There has been a trend toward using sandier growing media on highly trafficked turf areas to combat the detrimental effects of compaction on soil physical properties. Use of sand to modify, or even replace, existing soil also affects the nutrient status of these turf areas and could lead to both macronutrient and micronutrient deficiencies. Greenhouse experiments were conducted to determine the effects of natural organic fertilizer (Milorganite) or micronutrient supplement (Esmigran) applied to the surface or incorporated at several rates on the nutrient concentration of 'Pennfine' perennial ryegrass (Lolium perenne L.) grown on quartz sand, a sand-peat topdressing mix, and a silt loam soil. Effects of Milorganite rate were most apparent on sand and topdressing, and, with at least one soil for one harvest period, increased rates of Milorganite resulted in increased tissue concentration for phosphorus (P), potassium (K), calcium (Ca), sulfur (S), manganese (Mn), iron (Fe), copper (Cu), and zinc (Zn). With Esmigran, increases in tissue concentration due to rate were found for Mn, boron (B), and Zn. Interactions among soil, rate, and application method made it difficult to generalize concerning nutrient availability from these fertilizers. Effects tended to be most obvious with sand and were more apparent with surface applications in some cases and with incorporation in others. Tissue analysis was superior to soil testing for assessing the nutrient status of a turfgrass stand.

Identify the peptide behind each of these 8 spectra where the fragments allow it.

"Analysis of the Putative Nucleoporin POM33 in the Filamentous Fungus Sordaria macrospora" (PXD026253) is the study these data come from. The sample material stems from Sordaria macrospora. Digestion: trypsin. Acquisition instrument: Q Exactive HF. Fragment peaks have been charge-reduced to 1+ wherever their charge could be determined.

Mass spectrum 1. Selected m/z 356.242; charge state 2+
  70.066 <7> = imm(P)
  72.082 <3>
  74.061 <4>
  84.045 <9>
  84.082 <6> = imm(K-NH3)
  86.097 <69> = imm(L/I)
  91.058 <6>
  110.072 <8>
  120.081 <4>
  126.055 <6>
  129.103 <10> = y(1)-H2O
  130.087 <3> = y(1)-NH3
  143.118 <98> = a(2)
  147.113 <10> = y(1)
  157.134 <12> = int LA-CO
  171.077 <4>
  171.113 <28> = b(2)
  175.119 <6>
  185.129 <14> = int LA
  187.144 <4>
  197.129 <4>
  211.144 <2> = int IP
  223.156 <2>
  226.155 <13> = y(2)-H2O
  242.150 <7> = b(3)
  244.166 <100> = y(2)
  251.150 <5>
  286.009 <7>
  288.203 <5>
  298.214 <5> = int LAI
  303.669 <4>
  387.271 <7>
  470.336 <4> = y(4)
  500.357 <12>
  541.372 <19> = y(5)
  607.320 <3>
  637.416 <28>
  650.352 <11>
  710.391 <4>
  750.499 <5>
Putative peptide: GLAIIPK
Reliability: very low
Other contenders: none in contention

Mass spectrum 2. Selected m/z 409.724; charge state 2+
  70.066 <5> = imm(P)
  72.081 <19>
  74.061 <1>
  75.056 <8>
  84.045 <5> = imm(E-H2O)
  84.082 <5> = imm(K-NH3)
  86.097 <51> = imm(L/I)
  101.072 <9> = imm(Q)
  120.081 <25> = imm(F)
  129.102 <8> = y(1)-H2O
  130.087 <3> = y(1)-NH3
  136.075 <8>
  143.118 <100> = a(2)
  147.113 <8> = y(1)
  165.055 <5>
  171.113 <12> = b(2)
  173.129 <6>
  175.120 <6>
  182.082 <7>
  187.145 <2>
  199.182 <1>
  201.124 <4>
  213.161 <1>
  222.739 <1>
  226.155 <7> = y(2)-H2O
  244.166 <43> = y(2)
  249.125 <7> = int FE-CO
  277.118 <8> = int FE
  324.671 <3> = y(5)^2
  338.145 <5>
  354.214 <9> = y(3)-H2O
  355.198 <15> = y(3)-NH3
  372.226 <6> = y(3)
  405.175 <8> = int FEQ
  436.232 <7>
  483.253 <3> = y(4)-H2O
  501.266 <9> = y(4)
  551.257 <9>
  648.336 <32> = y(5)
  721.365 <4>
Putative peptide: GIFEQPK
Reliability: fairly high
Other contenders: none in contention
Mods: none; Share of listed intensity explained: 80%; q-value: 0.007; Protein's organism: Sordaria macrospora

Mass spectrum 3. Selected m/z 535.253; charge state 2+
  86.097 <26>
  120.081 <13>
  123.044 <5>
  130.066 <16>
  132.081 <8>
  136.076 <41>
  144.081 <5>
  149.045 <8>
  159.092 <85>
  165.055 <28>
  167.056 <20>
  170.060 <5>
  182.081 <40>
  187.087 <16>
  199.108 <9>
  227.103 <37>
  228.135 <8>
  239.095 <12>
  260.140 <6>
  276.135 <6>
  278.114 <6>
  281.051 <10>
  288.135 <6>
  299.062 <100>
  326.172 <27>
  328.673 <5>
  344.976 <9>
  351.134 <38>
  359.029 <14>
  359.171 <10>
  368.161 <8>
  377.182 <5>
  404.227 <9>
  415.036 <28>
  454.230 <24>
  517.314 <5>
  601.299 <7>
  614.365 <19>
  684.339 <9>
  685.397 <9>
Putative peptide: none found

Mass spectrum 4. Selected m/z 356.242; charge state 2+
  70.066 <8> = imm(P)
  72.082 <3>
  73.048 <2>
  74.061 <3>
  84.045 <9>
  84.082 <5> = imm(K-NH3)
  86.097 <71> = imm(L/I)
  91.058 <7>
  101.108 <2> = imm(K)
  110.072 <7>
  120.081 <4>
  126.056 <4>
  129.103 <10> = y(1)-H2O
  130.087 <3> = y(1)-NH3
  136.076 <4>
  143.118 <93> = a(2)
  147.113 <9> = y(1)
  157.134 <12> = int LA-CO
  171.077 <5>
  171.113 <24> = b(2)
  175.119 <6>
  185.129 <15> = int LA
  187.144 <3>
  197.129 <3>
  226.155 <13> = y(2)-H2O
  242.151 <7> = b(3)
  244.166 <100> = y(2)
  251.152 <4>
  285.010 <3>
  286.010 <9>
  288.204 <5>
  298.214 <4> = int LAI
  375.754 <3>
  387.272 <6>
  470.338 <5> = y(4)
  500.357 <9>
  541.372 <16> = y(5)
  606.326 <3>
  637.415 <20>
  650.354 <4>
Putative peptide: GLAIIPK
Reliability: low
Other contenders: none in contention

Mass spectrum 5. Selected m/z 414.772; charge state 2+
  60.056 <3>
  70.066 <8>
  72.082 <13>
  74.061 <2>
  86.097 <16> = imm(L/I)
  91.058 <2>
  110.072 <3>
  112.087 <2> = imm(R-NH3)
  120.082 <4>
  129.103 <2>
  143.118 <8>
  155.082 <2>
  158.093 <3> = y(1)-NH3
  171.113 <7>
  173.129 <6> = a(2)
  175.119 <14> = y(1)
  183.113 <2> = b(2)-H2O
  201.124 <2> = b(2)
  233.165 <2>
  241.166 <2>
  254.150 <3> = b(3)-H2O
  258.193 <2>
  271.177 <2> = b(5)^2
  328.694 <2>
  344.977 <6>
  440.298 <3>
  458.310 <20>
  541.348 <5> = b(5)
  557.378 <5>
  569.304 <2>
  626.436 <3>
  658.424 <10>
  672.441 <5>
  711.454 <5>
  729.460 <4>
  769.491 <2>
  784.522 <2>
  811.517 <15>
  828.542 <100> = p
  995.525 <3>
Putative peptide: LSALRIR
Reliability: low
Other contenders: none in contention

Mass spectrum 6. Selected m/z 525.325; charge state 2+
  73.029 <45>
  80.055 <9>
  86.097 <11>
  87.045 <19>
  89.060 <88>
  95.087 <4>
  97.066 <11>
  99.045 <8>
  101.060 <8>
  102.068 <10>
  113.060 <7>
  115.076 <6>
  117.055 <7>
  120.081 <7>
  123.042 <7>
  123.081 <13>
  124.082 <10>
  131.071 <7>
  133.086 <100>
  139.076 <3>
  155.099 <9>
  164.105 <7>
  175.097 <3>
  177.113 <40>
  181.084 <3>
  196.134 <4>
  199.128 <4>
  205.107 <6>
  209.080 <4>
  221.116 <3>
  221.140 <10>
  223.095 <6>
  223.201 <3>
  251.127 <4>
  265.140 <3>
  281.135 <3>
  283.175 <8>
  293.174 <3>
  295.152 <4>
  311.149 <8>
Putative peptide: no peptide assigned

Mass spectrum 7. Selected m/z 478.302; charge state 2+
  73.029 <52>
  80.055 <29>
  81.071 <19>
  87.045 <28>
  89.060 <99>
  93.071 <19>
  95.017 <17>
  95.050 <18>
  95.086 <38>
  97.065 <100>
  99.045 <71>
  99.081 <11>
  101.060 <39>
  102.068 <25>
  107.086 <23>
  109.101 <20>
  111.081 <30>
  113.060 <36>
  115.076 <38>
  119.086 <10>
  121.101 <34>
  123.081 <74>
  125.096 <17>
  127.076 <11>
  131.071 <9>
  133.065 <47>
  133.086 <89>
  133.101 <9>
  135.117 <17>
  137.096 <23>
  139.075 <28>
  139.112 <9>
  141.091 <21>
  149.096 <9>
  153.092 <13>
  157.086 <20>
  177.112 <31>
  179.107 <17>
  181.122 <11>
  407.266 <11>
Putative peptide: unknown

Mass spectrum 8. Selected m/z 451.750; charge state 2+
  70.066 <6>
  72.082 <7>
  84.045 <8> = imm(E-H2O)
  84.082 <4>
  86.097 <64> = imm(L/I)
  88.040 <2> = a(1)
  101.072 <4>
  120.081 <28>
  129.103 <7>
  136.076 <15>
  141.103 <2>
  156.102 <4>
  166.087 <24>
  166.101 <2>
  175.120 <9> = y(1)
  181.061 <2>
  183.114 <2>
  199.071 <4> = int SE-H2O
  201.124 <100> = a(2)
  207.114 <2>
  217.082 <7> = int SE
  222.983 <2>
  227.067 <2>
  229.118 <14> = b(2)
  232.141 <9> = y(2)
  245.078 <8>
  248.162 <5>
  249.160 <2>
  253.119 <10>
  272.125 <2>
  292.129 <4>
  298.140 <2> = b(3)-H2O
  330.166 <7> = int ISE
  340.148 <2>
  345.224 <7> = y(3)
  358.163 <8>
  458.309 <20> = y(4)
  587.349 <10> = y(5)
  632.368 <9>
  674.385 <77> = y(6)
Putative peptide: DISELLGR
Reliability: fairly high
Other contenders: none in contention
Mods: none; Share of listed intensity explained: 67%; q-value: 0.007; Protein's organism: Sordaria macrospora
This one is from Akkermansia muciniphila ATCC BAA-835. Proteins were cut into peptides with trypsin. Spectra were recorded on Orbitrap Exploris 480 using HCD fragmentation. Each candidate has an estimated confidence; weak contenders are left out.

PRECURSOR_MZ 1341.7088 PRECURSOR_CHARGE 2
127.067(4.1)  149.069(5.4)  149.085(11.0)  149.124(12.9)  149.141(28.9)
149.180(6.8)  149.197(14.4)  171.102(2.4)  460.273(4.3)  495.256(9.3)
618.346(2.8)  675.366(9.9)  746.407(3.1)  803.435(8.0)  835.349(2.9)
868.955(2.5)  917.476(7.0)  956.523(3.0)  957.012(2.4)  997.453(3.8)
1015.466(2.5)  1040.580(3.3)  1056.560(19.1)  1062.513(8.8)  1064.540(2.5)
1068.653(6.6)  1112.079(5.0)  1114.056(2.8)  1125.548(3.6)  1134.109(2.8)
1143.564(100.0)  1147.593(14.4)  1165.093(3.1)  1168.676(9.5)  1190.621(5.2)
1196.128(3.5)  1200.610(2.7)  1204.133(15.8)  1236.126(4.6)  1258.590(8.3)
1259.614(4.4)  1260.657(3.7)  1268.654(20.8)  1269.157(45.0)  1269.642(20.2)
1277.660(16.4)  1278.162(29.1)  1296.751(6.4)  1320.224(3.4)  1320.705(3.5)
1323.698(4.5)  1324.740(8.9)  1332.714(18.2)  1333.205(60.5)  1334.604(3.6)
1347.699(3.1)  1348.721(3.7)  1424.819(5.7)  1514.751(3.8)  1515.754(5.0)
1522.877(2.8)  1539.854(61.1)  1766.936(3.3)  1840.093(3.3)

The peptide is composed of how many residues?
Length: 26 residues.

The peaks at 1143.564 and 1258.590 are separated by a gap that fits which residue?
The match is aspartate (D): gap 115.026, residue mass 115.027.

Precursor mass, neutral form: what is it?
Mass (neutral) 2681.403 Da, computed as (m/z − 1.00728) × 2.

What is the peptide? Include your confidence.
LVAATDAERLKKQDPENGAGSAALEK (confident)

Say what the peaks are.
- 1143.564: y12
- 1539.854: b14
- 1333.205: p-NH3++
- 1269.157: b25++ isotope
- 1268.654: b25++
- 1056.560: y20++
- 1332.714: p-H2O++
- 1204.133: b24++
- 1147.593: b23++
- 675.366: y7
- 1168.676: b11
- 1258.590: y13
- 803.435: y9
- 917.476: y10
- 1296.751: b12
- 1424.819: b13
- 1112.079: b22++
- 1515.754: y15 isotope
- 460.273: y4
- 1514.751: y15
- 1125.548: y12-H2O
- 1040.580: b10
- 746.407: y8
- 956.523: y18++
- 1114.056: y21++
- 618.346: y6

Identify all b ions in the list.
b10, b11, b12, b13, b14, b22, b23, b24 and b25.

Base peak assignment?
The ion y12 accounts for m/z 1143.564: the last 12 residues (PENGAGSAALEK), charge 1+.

All Science Journal Classification (ASJC) codes
- Agronomy and Crop Science
- Soil Science